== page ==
The governor-general who sacked Gough Whitlam thought it best not to explicitly inform the Queen of his move before taking the enormous step on November 11, 1975.
But Sir John Kerr's newly released correspondence with Buckingham Palace shows he did inform the Queen and her private secretary, Sir Martin Charteris, of his thinking in the months before the dismissal.
Following a landmark High Court decision, the National Archives of Australia on Tuesday released details of letters between the then governor-general and the Queen in the lead-up to the dismissal of the Whitlam government.
"I was of the opinion that it was better for Her Majesty not to know in advance," Sir John wrote in a letter on November 11, immediately after sacking Mr Whitlam and making Liberal leader Malcolm Fraser caretaker prime minister.
But archives director-general David Fricker pointed reporters at a briefing in Canberra to a letter from Sir John to the Queen dated September 12, 1975, in which he said Sir John was "describing the contest that's coming".
It included a press clipping which explored the options for dismissal of the Whitlam government.
Sir Martin wrote back referring to the practice that if a parliament refused supply - legislation allowing money to pay for government - it was "constitutionally proper to grant a dissolution" of the parliament.
On October 2, after Sir John had met Prince Charles in Papua New Guinea and discussed his suspicion Mr Whitlam wanted to ask the Queen to remove him as governor-general, Sir Martin told him that if it came to that, the Queen "would have no option but to follow the advice of her prime minister".
Around this time, the Senate made its first moves to block supply and the budget bills bounced back and forth between the two chambers and Mr Whitlam was considering a half-Senate election.
On October 17, Sir John described these events to Sir Martin, including relaying that Mr Fraser was of the view the governor-general had the power to dismiss the government and force an election.
"I do not know what will happen, or what I shall end up by doing, but the country is set on a collision course now of historic proportions," he wrote to the palace.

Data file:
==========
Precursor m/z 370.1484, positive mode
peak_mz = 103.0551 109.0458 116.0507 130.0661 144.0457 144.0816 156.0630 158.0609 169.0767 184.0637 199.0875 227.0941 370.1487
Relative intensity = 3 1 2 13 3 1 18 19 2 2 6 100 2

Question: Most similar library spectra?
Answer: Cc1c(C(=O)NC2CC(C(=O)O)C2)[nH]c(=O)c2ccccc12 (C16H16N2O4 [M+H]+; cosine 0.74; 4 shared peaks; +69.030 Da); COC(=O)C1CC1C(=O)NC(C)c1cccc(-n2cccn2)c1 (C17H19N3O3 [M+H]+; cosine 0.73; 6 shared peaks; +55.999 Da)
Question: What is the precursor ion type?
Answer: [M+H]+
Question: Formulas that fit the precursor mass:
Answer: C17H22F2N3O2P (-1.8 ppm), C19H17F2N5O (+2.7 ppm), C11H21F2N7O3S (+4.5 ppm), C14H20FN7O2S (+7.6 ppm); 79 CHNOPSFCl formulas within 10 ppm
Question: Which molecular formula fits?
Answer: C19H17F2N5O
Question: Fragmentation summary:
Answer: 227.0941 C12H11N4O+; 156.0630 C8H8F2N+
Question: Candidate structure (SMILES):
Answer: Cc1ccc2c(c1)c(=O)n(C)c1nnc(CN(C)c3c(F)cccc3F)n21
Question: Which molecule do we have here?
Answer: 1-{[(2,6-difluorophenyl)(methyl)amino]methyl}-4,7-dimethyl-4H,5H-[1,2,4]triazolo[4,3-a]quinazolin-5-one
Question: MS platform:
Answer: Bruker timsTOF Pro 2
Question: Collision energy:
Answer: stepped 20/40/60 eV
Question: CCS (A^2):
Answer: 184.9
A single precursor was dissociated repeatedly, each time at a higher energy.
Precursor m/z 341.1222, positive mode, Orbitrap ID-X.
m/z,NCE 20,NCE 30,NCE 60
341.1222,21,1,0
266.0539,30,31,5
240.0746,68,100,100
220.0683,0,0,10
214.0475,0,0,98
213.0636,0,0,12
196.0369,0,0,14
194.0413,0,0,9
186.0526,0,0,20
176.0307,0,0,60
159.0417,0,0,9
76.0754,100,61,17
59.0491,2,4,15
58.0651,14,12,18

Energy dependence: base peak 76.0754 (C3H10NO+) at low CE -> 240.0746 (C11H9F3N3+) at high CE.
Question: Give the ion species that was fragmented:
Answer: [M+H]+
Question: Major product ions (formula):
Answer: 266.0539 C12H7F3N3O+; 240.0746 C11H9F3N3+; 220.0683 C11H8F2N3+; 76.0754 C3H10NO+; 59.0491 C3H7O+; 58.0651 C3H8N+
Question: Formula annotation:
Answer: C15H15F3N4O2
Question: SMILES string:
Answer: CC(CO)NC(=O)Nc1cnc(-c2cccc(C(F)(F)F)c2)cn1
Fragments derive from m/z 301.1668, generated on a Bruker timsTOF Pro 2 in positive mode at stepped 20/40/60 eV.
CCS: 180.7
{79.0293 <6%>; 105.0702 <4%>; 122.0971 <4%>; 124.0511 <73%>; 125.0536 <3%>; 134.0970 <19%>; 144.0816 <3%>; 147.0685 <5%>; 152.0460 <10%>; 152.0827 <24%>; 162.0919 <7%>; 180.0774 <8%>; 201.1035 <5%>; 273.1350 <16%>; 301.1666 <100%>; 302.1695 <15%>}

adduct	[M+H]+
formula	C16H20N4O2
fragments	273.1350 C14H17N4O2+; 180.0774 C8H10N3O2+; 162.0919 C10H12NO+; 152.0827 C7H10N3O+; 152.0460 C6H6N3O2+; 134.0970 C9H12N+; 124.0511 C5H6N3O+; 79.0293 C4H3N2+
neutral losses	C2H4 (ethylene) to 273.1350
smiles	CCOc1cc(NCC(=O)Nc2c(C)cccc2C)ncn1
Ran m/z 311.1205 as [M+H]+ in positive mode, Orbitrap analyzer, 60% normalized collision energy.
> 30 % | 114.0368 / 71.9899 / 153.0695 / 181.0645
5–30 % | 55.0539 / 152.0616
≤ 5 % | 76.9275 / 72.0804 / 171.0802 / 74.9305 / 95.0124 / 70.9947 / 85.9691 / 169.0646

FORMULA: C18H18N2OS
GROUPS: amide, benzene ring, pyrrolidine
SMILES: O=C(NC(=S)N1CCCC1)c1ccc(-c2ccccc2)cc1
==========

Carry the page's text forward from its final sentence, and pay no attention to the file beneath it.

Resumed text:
On November 4, Sir Martin replied with a discussion of the governor-general and Crown's powers to dissolve parliament.
"The fact you have powers is recognised, but it's also clear you will only use them in the last resort, and then only for constitutional and not for political reasons," he wrote.
Sir John informed the Queen, via Sir Martin, immediately on November 11 of his actions in an uncharacteristically short letter of just two pages.
On November 20, he sent a much longer explanation.
The driving force behind the court challenge to release the letters, Monash University's Professor Jenny Hocking, said Sir John overstepped the political line.
"The really startling thing about these letters is the extent to which the governor-general Sir John Kerr is communicating with the Queen about ... political matters that are happening in Australia at the time, about options he may face, and the Queen in response is engaging with that level of conversation at a very political level," she said.
Dr Fricker urged people to read the letters and attachments to get the full context of the historical period, noting that even which press clippings Sir John chose to include gave insight into his thinking.
Buckingham Palace issued a statement saying the letters proved the Queen had no part in the dismissal.
"While the Royal Household believes in the longstanding convention that all conversations between Prime Ministers, Governor Generals and The Queen are private, the release of the letters by the National Archives Australia confirms that neither Her Majesty nor the Royal Household had any part to play in Kerr's decision to dismiss Whitlam," the statement said.
Constitutional law expert Anne Twomey also said the letters disproved conspiracy theories about royal involvement.
"(It) blows away the silly conspiracy theories that we've been having for an awfully long time, which said 'this was all the conspiracy of the British and the establishment and the Queen'," she told the ABC.
It was also revealed the newly sacked Mr Whitlam had phoned Buckingham Palace at 4.15am London time on November 11, as a "private citizen" asking to be recommissioned so he could call an election.
But by that time Sir John had already contacted the palace about the course of events.